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Finding Your Identity in Jesus Christ

Focus on the Family / Jim Daly
The Truth Network Radio
June 30, 2022 6:00 am

Finding Your Identity in Jesus Christ

Focus on the Family / Jim Daly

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June 30, 2022 6:00 am

Susie Larson shares how she learned to fight for the identity Jesus gave her as His precious daughter, even though her life experiences made her feel like a ‘second-class citizen.’ Hear how she found a whole new perspective and identity as a “daughter of the King.”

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When God looks at you, his heart beats out of his chest. He loves you so much.

If you're shy in that you have less to say, that's okay. But if you think you're less than, that's absolutely not okay. If you live your life trying to dig yourself out of a hole, you're living a lie. Jesus loves you.

You're no better than, but you are not less than. A great word of encouragement from today's Focus on the Family guest, Suzy Larson. Your host is Focus President and author Jim Daly. Thanks for joining us.

I'm John Fuller. Suzy is a great friend to this ministry, and she has been through some really tough stuff, starting at a very young age. And yet the Lord has redeemed Suzy's suffering, which is what he does, and he has helped her see her true identity as a believer in Christ. And I'm so excited to hear her message today. Suzy Larson is a popular radio talk show host, a nationally known speaker, and the author of 19 books. One of her latest titles is a devotional called Prevail, 365 Days of Enduring Strength Through God's Word. And we'd encourage you to get a copy from us here at Focus on the Family.

It's available at our website, and the link is in the show notes. Here now is Suzy Larson speaking at an event called Girl Talk on the topic of identity on today's Focus on the Family. Identity is not something I came by naturally at all, and I just have a little bit of time to give you a little bit of my backstory. But I was raised in a large Catholic family. I knew God was real.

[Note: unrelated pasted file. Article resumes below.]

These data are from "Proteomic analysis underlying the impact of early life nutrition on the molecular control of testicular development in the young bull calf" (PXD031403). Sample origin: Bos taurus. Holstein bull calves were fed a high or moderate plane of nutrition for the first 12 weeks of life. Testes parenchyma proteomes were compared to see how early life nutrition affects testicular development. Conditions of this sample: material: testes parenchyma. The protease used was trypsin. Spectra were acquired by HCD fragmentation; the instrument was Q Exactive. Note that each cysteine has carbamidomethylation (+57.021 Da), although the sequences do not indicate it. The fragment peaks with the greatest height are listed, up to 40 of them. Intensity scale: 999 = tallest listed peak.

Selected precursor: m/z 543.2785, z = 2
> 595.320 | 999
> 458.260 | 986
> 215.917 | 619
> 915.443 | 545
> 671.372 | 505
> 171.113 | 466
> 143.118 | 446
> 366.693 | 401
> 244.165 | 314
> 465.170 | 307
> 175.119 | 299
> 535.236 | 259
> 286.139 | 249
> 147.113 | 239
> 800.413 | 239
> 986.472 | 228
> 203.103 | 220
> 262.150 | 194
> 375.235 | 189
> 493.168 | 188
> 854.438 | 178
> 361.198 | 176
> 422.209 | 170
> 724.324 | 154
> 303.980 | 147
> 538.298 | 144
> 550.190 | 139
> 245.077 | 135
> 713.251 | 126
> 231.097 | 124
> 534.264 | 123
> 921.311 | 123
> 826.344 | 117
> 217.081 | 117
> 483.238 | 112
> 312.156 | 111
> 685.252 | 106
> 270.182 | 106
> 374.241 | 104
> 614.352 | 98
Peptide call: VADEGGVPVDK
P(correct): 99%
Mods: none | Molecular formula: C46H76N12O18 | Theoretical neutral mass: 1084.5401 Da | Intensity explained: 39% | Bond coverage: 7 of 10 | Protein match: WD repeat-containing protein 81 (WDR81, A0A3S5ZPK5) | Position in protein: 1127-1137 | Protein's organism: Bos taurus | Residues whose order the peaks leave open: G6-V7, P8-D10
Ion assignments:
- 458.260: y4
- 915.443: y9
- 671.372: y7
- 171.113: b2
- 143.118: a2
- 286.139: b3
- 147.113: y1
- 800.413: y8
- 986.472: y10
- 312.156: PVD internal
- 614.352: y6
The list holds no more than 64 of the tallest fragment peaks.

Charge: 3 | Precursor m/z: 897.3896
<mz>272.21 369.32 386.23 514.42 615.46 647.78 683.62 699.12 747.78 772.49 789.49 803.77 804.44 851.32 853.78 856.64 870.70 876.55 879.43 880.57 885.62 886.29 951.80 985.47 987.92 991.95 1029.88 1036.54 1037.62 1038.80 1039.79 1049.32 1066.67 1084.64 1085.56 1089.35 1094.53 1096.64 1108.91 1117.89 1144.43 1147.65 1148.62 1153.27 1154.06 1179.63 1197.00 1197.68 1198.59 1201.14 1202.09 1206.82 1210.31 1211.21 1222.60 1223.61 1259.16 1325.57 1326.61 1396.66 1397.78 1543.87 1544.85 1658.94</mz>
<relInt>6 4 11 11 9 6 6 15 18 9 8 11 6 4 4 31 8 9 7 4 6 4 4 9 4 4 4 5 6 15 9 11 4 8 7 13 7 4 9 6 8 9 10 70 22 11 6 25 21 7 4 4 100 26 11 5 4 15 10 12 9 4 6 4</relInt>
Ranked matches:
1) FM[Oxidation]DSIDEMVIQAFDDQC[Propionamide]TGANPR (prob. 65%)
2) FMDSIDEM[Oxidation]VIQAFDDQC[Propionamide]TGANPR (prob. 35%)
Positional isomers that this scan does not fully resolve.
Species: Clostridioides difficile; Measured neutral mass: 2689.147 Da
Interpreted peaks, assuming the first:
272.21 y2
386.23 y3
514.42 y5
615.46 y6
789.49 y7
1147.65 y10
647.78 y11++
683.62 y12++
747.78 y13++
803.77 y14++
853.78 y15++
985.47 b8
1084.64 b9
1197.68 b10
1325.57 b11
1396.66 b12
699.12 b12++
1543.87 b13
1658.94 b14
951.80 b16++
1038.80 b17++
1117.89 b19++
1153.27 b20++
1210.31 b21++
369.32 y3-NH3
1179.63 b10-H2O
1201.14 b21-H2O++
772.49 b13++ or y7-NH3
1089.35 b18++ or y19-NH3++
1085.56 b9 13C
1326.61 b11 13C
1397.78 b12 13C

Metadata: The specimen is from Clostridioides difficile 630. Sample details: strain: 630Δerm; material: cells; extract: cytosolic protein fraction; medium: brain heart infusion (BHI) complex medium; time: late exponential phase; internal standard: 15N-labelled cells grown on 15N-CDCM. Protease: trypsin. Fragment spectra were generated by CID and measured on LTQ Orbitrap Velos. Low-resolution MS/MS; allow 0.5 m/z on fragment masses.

I didn't know at that time Jesus was accessible. Around nine years old, it was around the time my mom needed to get a job to help put food on the table. And around that time, my brother started to hang with some creepy boys. And I was just a small young people pleaser.

I just remember just wanting to follow the rules all the time. And one day, I was walking home from school, and I see my brother's friend's bikes in front of the house. And we had just a close family, a crazy family. But even like when my mom would come home from work, I used to show her the candle with the BB in it, going, this was meant for me.

It's not safe when you're not here. My brothers would be like, dance, and I'd be like, ha-la. Brothers were like that. But they really did get into a place and a season where they were hanging with some icky guys. And at this particular day, I remember coming home from school, seeing those bikes, and thinking, I don't want to be chased with the BB gun.

I don't want to be knobbied on the forehead. And I don't feel right around these guys. So I decided I would go into the laundry room in the basement, get my favorite sweatshirt out of the dryer, and then go up to my room and read a book until my mom got home. And at nine years old, I'm digging into the dryer, trying to find my shirt or my sweatshirt, and the door shut behind me. And I turned around to see several of my brother's friends, but no brother. And in moments time, I don't know how it happened, where I went from hands in the dryer to hands pinned on the floor.

But they had my ankles and my wrists pinned on the floor. And I got up from that place very, very confused about who I was. It was a canyon of insecurity opened up in my life, and self-loathing, and fear, and all kinds of things. I'd heard a number of things at that age that made me wonder if this was my fault. So I was really afraid to tell anybody, so I didn't. And about a year later, about 10 years old, I'm walking home from school.

It's about four feet tall, not much taller than I am now. But anyway, I was walking home, and I saw those bikes again. And I remember saying out loud, and this is just so you understand the context of a child who doesn't understand who I was or what exactly had happened to me.

But I said out loud, I don't care if God made me this way. Those boys will never touch me again. And out of the blue, I hear in my peripheral, get her. And it was a different group of boys who were getting high in the dugout, saw me walking home alone, and jumped me, knocked me to the ground, and beat me to a pulp. And I remember just curled up in a ball, screaming for help.